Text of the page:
However, the boys are very much opposites, and their respective parents take very different approaches to raising them.
As we saw back in the pages of Super Sons #6, Lois and Clark are helping Jonathan grow into his role as an emergent hero by expanding his boundaries. On a Friday night, he is allowed to stay out until ten, a reasonable curfew for a ten-year old. When he protests that Robin is allowed to stay out all night, Clark retorts that Damian’s father “dresses up like a bat and gets hit in the head 28 times a night.” Jonathan concedes the point to his dad, and heads out to do good with his friend.
As an aside -- for those of you who haven’t been reading the title -- Superman and Batman fight like an old married couple in Super Sons. Their banter, and the insults they hurl at each other, have provided some of the funniest moments thus far in Tomasi’s inaugural run.
In Super Sons #10, we see that Bruce’s parenting style is the exact opposite of the Kents’, and consists of imposing more boundaries on his son. As Jonathan coos about their underwater hideout, dubbing it the Fortress of Attitude, the distrustful Damian waits for his father to drop the other shoe.
Sure enough, on top of the high-tech headquarters, and a 3-D printer that makes magnesium alloy batarangs, Wayne’s plans also include an end to his son’s homeschooling. Damian is being sent to the same Metropolis private school that Jon will be attending.
“There is no way I’m going,” hisses Robin, “I could teach the neanderthals there.”
“And that attitude is exactly why you’re going,” replies Batman. “You’re too young be this angry.” He also points out that if Damian cuts classes, he’ll be fired as Robin.
The typically enthusiastic Jon is overjoyed by the news that his friend will be joining him at his new school, but Damian is suitably horrified at the prospect of being seen with a ten-year old. As we saw in the pages of the “Planet of the Capes” arc, the thirteen-year old Damien is somewhat obsessed about fitting in with—and impressing—older kids, like the ones who comprise the Teen Titans.
As soon as their dads are out of the way, a Level 4 crisis emerges as a giant monster attacks Metropolis. The Super Sons spring into action. Their friendship has survived their fathers’ meddling, but will it survive their own bickering? As they confront the strange creature above the rooftops of metropolis, Jonathan proclaims, “This is a job for SUPERBOY… and Robin.”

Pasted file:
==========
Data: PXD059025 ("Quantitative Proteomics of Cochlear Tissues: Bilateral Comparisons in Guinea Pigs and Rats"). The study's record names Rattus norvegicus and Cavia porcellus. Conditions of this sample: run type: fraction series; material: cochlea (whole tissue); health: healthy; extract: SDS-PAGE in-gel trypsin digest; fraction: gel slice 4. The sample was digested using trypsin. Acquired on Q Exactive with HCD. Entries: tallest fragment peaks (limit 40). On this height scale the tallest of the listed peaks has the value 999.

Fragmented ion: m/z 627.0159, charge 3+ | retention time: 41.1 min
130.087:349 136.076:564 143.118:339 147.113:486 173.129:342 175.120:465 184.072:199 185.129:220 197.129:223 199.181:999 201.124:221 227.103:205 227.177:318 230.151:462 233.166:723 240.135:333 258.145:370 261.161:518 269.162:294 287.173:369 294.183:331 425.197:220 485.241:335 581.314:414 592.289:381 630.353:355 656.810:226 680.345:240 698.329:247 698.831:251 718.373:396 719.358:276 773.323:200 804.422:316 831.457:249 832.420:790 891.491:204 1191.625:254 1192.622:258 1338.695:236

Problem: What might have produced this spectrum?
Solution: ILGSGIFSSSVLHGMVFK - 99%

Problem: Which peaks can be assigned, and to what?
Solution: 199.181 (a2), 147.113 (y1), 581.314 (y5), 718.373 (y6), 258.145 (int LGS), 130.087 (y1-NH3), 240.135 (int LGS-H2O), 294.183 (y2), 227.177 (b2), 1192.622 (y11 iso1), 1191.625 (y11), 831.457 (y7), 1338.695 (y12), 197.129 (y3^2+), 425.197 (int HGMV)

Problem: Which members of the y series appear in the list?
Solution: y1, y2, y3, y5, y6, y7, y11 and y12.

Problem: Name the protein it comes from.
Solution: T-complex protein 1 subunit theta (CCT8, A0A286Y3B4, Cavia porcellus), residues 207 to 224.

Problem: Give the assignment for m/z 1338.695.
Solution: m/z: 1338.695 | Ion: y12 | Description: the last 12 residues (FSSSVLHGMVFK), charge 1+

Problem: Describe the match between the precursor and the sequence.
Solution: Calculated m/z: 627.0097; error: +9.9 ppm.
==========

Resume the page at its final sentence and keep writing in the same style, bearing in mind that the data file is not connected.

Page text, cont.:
“I hate you,” replies a surly Damian.
But a graver danger lies ahead for the boys, a far greater threat than a level 4 or less. A two page “intermezzo” shows a Batman of the Future emerging in present day Gotham City. This is the Damian Wayne of Grant Morrison’s Batman #666, a version of Bruce Wayne’s son who sold his soul to the Devil to prevent the Apocalypse. It is the Damian who murdered the future Anti-Christ Batman, thus betraying a promise to his father not to kill.
We know that Damian will make his pact with Satan at the age of fourteen. Has his future self returned to the present to prevent this from happening? And will he doom the world by doing so?
“Super Sons of Tomorrow” promises to have an impact on the future of the DC Universe, but it also touches on a very personal struggle for Damian Wayne: his desire to be older. Tomasi already riffed on this in Super Sons #7.Eager to lead the Teen Titans, Robin took on the Time Commander with them, and in the course of the fight was transformed into an eighty-year old version of himself. He wasn’t very happy about his senescence.
In confronting the grown-up version of himself, Damian may help prevent a horrific future, and may even save his own soul. More importantly he may finally accept that it’s all right to be a kid. And perhaps he’ll stop trying to boss Jonathan around.